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neurosurgeon as a mother?

Discussion in 'Spouses and Partners' started by gallahan, 07.30.12.

  1. gallahan

    gallahan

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    My wife is in her 3rd year of med school. She's seriously considering becoming a neurological surgeon, but we both really want kids. We'll obviously have to wait until she's practicing, but even then, would it be possible for her/us to handle the stress of kids with her incredibly demanding job? (I work regular hours at a much less demanding job, but I wouldn't be able to be a stay-at-home-dad.) We're worried about the stress on our marriage, and our kids never getting to see her. Is there any way this could work?
  2. UES Girl

    UES Girl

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    Did she have a neurosurgery rotation ? If no, she should take it as one of her electives to get a taste of it.

    I did a neurosurgery rotation with a neurosurgery pharmacist for 6 weeks and frankly I am a pharmacy student not a medical student so I wasn't in the OR, just management of neurosurgical patients pre- and post operatively - but even then I easily pulled between 70-90 hrs a week on most weeks.

    My days were between 12-16 hours and when I was leaving for the day the residents were still there for hours to come. I obviously imagine attending's schedules were different but still very intense. I can't imagine having kids under these circumstances - our hospital is a tertiary level care hospital so the work load was intense and I was dead when I got home and could barely fend for myself.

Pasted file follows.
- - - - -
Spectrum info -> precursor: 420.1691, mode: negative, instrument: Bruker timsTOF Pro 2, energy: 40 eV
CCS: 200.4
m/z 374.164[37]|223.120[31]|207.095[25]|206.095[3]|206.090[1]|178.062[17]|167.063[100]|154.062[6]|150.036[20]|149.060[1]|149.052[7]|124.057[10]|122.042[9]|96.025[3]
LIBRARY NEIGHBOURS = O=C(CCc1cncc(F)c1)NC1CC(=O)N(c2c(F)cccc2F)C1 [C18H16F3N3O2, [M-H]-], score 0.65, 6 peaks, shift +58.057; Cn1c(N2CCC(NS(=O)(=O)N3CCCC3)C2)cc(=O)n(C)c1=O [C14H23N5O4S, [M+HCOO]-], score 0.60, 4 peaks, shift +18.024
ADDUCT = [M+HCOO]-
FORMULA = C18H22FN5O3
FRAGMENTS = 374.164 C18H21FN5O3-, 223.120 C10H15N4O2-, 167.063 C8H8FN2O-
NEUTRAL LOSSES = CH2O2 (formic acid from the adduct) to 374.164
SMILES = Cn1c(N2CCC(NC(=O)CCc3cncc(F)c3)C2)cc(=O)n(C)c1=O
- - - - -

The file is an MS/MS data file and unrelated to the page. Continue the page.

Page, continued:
Definitely encourage her to either get a mentorship by a neurosurgeon or direct experience like a rotation to get a fairly good idea of comittments required.
  3. mercaptovizadeh

    mercaptovizadeh ἀλώπηξ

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    It is impossible for two people to work intense full time jobs - especially one of them as a neurosurgeon - and to also simultaneously raise children.

    Sure, you can outsource childrearing to nannies, daycare, the grandparents, etc. but if your wife wants to actually be a mother - and not just a uterus - she should strongly consider against something as demanding as neurosurgery.

    Isn't there anything else that interests her? Neurology would have MUCH better lifestyle. Anesthesia is also a neuroscience-oriented specialty and has excellent lifestyle (in comparison to neurosurgery). Neuropathology is another possibility.

    This is not a light decision. She should coordinate this with you. It's not just her career aspirations that are on the line: it's also your marriage, your kids, and what happens to your career (i.e. the OP's), as well.
  4. gallahan

    gallahan